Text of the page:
Picture Imperfect Essay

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I was five. I felt the moist air soak into my dry, Colorado skin immediately. The bitter cold temperatures were instantly forgotten as the postcards my grandma always sent came alive. The first wave crashed loudly against the shore and I squeezed my mom's soft hand a little tighter. The vast, endless horizon coupled with the boom of the wave frightened me. It was so different than my still, quiet pond at home. Soon my fear was forgotten though, as my sisters ran straight into the big blue monster and laughed with joy. The damp sand at the edge of the lapping waves called my name, asking to be turned into a sand castle full Disney princesses and flying winged horses. People flashed smiles in my direction, laughing because of my obvious wonderment. I was at Charlie Young Beach in Maui, Hawaii. I was in paradise.

I was eight. My mind struggled to remember the faint whispers of the beach three years ago. The black volcanic rocks protruded from the tan sand. Were those the same rocks that had made my fort three years ago? They must have been. My hand ran over their rough, porous surface while their firm stance blocked a wave’s attack. The distinct smell of salt and heat sent a million signals to my mind telling me to smile, for I was finally back. I ran freely after my cousin into the monstrous ocean. Everything was just as it should have been at first: the ocean was deep blue with white foam borders, the hot sand was soft in its own way, and the palm trees towered over me. But a few things weren't quite right. The salt from the ocean stung my eyes; the sand was warm, but full of thorns waiting to grab my bare feet. I took one more deep breath, hoping the smell of the beach would hide these flaws in paradise. As the humid air filled my nostrils, I picked up other scents I had missed before. The smell of salt was mixed with potent sunscreen. The air was no longer clean, but tainted by gasoline from the nearby street. These minor details irritated me, but I pushed these them from my mind, focusing on the warm vitamin D my skin was soaking in and the rush of the flowing water. Yes, this must be the same place. I was back.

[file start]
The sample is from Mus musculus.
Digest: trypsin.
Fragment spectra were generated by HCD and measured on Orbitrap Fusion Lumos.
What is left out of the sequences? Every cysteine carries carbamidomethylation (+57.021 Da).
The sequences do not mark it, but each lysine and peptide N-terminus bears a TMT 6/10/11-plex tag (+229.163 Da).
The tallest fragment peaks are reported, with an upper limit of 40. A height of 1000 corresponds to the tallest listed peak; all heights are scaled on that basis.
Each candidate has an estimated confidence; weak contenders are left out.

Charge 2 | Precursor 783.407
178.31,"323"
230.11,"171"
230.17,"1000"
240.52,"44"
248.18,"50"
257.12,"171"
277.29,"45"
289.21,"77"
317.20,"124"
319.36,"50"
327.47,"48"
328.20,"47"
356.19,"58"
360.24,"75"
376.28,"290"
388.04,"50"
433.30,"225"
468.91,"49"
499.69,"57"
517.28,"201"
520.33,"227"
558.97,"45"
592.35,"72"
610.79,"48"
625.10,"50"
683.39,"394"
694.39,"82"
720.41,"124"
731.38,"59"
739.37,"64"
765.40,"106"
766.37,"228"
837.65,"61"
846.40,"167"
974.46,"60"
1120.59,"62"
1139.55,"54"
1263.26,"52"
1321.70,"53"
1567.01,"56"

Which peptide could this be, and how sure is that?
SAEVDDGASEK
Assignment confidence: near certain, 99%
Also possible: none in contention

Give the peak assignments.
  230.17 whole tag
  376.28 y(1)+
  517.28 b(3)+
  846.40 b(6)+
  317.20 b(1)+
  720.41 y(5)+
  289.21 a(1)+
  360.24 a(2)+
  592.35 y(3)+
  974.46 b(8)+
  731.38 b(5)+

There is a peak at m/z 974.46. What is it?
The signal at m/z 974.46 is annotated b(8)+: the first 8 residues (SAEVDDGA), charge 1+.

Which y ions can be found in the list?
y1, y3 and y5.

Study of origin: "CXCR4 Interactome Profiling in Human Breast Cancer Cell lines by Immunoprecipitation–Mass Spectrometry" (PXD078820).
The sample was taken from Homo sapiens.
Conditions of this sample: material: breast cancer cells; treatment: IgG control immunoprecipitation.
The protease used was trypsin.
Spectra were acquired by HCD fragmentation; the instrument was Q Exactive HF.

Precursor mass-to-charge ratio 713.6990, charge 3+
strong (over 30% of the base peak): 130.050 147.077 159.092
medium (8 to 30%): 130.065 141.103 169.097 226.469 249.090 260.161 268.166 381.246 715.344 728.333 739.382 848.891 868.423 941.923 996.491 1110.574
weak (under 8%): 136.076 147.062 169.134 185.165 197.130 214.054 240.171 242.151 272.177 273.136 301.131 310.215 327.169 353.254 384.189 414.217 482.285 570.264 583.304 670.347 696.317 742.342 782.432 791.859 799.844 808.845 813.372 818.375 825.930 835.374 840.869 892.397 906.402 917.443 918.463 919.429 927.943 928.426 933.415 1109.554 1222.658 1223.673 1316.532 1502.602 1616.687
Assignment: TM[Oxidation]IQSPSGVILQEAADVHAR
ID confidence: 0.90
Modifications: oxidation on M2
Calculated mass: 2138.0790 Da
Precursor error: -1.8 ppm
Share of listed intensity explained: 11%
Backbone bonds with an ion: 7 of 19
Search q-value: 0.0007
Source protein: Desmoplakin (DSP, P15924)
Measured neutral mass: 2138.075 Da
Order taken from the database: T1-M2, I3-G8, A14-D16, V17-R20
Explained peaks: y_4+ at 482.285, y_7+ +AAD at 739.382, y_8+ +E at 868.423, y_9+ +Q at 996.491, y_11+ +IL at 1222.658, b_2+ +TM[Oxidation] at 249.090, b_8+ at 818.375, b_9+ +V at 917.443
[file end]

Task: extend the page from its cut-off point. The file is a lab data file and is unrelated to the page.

I was 15. Had the beach always been like this? Why were there people on every square inch of hot, dry sand? They were like a plague, ruining nature's beauty with all their colorful umbrellas. My fantasy play fort was gone, replaced by reality's charcoal rocks covered in cigarette butts. I dove into the water once again, the...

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